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I often read that the counterfactual conditional "is standardly held to be closed under entailment", but I am not sure if I understand what it means: Say p counterfactually implies q, and q implies r; does p counterfactually imply r? And would this be the correct way to write it down?

((p ☐→ q) ∧ (q → r)) → (p ☐→ r)

I'm inclined to say yes, but I'd like to have a solid proof. I tried to look my question up in different handbooks and Lewis's "Counterfactuals", but was unable to answer the question (which is probably my fault).

I'd be happy for any input and recommendations for further reading!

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It is important not to confuse entailment with implication. Closure under entailment means that if p counterfactually implies q, and q entails r then p counterfactually implies r. Given that Lewis, whose notation you have adopted here, interprets counterfactuals in terms of a possible worlds semantics, it should be sufficient to strengthen the implication to a strict implication as follows:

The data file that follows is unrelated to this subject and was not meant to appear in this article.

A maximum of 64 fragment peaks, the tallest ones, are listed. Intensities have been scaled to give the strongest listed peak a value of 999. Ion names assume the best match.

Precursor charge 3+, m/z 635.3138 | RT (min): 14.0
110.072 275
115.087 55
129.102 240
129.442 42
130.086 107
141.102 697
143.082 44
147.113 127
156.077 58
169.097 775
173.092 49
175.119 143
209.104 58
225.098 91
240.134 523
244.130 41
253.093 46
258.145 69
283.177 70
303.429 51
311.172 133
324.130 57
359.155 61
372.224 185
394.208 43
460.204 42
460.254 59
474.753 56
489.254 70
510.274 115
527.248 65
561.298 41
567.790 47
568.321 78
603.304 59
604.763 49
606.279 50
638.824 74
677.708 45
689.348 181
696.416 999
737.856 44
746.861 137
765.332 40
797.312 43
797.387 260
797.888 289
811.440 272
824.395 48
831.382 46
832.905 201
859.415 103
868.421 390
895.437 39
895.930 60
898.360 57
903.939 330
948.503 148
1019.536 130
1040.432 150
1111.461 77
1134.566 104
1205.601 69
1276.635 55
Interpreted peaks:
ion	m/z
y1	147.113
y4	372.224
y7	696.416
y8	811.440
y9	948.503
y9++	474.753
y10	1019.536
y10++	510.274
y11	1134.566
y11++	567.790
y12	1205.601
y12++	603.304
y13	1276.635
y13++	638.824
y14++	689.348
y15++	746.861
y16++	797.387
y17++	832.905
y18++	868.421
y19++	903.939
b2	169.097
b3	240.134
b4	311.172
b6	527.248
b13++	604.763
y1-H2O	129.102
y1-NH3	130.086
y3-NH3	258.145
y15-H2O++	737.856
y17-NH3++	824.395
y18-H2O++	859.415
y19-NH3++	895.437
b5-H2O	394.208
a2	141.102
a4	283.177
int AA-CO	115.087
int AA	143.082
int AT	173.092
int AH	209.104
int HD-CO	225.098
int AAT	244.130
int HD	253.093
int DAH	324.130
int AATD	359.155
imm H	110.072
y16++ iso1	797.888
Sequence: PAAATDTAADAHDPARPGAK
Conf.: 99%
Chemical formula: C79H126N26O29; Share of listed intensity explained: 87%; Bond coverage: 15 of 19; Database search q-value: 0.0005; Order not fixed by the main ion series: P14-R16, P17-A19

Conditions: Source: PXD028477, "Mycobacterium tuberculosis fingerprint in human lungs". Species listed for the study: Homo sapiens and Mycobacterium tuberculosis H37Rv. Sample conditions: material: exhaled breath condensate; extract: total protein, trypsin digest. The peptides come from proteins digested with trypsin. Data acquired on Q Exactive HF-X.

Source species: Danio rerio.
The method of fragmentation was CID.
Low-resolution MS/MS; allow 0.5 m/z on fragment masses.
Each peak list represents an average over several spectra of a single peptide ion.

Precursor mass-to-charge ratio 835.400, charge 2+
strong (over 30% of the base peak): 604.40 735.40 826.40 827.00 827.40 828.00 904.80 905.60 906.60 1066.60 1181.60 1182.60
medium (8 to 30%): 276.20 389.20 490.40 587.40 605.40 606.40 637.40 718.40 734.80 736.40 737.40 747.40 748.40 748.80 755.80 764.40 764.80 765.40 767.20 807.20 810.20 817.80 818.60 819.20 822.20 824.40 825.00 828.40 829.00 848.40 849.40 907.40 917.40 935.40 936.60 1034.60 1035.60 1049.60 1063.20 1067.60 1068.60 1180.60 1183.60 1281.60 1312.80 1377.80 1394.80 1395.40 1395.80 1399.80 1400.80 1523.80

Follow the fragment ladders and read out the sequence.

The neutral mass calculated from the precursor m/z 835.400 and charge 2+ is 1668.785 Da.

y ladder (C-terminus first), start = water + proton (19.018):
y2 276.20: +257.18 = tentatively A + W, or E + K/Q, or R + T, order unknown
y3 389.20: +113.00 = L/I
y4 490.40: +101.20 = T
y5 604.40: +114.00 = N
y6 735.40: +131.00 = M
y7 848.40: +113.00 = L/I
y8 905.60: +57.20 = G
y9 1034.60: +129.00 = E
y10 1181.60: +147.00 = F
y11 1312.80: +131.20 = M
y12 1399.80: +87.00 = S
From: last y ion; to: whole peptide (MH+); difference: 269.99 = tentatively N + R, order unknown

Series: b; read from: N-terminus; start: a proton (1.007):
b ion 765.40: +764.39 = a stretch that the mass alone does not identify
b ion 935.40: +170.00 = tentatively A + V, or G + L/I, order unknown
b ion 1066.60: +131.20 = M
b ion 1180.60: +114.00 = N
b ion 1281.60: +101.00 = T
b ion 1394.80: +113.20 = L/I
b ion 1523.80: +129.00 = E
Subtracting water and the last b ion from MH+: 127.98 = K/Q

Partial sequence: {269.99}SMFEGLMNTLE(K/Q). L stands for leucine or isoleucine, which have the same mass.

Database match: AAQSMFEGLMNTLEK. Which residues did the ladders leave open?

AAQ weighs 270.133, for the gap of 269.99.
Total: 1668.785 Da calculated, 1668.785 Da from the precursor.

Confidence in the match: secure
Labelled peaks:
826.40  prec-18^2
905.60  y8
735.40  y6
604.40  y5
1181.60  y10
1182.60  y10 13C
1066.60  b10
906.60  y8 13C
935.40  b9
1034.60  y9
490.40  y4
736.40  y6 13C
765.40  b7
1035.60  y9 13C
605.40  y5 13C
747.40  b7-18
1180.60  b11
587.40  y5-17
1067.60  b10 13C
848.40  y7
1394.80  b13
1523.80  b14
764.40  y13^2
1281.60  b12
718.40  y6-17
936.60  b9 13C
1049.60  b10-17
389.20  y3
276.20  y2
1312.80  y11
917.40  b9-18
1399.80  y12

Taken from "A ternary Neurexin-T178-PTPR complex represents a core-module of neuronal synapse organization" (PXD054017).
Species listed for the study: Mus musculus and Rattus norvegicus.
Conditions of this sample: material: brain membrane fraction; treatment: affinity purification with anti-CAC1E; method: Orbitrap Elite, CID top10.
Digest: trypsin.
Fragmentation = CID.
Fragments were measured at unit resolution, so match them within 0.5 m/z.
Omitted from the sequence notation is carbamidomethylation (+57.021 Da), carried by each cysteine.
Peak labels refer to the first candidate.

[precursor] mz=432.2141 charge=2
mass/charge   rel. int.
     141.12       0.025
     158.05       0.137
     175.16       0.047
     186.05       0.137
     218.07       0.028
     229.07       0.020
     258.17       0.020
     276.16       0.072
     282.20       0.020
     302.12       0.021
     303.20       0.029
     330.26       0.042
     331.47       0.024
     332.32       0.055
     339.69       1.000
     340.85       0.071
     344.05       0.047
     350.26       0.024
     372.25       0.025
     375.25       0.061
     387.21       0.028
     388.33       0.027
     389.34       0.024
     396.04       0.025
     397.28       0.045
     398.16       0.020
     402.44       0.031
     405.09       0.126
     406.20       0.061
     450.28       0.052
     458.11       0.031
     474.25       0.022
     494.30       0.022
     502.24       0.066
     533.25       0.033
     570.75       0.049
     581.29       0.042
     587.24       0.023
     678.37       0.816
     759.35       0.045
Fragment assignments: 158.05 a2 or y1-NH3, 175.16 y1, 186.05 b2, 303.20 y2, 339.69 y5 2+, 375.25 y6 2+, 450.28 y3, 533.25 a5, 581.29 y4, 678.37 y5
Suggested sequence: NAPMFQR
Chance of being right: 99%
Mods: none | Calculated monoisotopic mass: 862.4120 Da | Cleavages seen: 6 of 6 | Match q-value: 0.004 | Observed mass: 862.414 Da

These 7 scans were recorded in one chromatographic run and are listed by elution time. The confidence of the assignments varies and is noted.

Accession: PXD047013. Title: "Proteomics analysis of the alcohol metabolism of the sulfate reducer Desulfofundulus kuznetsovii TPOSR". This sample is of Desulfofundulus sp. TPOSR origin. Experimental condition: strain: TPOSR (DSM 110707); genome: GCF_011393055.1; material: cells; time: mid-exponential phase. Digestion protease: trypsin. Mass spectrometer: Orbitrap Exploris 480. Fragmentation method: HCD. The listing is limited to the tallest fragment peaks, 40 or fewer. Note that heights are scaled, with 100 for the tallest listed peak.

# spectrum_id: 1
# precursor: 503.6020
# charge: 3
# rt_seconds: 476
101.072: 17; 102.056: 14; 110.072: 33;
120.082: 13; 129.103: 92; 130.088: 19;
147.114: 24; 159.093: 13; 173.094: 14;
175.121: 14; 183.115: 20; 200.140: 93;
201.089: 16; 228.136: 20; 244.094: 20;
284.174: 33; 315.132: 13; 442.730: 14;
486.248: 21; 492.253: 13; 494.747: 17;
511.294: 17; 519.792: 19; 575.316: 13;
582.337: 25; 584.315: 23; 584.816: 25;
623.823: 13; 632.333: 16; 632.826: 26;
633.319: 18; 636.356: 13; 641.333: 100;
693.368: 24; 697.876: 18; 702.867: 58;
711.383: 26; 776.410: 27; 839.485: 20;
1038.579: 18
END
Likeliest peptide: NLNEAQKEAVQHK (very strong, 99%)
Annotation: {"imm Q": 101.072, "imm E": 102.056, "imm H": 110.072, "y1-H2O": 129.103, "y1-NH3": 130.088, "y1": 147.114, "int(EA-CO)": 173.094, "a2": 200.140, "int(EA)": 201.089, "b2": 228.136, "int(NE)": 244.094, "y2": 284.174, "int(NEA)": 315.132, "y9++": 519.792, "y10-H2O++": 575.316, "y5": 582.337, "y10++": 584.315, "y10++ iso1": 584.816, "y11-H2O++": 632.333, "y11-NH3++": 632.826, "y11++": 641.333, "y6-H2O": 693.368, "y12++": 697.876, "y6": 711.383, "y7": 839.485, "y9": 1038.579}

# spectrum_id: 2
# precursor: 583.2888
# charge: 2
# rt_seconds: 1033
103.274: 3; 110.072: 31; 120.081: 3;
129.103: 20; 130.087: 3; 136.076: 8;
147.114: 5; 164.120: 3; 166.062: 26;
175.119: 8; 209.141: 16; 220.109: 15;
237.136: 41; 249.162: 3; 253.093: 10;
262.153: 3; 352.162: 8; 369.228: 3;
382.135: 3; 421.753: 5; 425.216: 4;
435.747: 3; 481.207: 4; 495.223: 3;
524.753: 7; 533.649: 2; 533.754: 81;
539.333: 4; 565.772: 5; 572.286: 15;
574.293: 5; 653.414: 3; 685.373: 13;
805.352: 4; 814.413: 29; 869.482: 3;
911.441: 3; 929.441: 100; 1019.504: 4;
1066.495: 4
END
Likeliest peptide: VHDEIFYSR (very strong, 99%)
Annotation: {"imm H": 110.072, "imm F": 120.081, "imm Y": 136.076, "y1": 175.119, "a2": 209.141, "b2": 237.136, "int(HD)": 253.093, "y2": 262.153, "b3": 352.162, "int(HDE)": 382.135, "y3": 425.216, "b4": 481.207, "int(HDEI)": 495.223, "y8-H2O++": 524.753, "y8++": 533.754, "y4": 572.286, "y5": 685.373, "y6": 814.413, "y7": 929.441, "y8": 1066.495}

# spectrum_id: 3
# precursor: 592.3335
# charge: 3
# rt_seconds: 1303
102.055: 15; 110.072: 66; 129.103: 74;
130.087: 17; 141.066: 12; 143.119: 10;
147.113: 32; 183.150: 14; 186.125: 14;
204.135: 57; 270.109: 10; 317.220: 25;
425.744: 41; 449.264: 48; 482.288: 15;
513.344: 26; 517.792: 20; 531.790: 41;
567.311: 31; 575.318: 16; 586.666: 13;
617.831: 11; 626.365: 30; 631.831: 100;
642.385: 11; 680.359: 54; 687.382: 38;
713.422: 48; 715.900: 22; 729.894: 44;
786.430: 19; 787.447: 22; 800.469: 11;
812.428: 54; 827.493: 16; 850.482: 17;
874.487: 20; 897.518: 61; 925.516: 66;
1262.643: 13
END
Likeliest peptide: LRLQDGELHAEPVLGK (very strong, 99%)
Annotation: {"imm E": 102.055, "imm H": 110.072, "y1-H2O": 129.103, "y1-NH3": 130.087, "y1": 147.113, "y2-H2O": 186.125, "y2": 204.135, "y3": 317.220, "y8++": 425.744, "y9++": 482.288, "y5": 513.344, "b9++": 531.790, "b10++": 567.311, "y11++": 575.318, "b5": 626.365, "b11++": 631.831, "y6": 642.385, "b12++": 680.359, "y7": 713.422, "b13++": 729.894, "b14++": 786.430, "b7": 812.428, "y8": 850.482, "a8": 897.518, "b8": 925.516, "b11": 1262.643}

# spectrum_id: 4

((p ☐→ q) ∧ ☐(q → r)) → (p ☐→ r)

On Lewis' account we might read this as: if, in those relevant close possible worlds in which p is true q is also true, and all q worlds are r worlds, then in those relevant close PWs in which p is true r is also true.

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